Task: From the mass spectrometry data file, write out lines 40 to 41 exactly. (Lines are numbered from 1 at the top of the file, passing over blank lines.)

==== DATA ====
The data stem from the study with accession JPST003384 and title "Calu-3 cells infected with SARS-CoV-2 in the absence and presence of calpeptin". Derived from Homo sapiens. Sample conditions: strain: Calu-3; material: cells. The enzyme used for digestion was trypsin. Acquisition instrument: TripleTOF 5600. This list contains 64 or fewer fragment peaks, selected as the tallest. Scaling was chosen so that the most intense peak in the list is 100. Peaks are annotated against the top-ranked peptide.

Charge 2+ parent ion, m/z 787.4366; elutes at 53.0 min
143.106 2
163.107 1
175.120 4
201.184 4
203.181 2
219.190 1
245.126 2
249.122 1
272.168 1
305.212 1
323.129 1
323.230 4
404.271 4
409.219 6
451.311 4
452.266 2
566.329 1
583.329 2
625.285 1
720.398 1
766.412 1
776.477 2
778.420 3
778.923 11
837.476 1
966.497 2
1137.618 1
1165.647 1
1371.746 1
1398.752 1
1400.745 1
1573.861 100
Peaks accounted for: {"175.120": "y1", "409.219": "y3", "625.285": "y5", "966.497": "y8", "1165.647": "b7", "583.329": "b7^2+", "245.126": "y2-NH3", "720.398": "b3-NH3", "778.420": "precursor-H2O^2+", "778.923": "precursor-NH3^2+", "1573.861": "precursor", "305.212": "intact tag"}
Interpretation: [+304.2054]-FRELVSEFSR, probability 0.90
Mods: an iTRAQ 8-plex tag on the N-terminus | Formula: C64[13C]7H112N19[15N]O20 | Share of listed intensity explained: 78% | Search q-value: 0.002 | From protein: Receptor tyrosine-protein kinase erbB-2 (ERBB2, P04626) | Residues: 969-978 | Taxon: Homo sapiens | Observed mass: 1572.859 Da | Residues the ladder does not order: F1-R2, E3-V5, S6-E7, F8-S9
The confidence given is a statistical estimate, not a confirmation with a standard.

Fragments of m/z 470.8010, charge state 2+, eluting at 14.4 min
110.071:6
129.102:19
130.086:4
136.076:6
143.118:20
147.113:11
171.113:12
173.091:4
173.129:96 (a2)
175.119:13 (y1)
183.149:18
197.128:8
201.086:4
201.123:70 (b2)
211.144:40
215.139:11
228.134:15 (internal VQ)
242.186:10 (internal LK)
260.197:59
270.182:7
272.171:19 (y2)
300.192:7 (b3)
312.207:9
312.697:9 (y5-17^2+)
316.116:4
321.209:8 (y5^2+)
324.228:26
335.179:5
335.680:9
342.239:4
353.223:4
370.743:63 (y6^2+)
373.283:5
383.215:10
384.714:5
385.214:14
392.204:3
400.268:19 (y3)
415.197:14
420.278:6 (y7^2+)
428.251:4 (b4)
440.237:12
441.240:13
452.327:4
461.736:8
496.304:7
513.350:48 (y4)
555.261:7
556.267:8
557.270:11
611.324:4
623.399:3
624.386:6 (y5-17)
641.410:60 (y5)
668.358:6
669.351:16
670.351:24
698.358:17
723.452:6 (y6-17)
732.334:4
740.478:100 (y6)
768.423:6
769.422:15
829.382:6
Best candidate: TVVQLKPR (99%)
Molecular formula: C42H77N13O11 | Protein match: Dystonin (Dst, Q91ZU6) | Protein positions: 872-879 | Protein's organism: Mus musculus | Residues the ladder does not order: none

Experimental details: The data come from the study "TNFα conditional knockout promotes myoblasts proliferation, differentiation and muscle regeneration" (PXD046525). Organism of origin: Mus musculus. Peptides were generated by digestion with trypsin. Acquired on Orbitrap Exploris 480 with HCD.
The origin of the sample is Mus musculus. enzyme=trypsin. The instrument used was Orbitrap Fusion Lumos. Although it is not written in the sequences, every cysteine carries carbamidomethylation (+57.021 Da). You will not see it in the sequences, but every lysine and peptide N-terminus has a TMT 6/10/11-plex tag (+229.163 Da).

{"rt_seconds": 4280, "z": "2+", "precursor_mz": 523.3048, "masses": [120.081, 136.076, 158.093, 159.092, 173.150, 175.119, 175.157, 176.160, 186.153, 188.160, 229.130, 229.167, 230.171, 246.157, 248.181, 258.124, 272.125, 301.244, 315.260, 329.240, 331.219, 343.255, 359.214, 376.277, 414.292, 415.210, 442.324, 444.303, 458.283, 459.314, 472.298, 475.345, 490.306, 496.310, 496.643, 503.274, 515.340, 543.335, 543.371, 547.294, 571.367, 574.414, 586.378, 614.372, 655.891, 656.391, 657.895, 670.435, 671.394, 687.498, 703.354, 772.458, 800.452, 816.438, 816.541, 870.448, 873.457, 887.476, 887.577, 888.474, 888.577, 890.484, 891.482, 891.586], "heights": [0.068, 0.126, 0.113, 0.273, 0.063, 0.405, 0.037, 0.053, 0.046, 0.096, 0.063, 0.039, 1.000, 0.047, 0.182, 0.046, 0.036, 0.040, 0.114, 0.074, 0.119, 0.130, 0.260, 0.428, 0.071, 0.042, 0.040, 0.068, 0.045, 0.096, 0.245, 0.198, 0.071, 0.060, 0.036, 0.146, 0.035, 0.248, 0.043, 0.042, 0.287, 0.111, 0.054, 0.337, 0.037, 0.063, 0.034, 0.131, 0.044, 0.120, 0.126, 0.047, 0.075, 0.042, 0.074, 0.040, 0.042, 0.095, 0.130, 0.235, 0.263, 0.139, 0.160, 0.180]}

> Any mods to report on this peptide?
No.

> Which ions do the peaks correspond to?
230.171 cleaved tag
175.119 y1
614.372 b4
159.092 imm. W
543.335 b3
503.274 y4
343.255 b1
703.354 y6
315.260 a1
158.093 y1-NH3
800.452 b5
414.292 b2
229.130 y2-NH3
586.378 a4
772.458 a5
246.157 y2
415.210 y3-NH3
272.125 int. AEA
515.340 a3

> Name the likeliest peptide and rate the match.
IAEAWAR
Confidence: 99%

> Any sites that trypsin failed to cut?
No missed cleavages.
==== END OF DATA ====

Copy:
110.071:6
129.102:19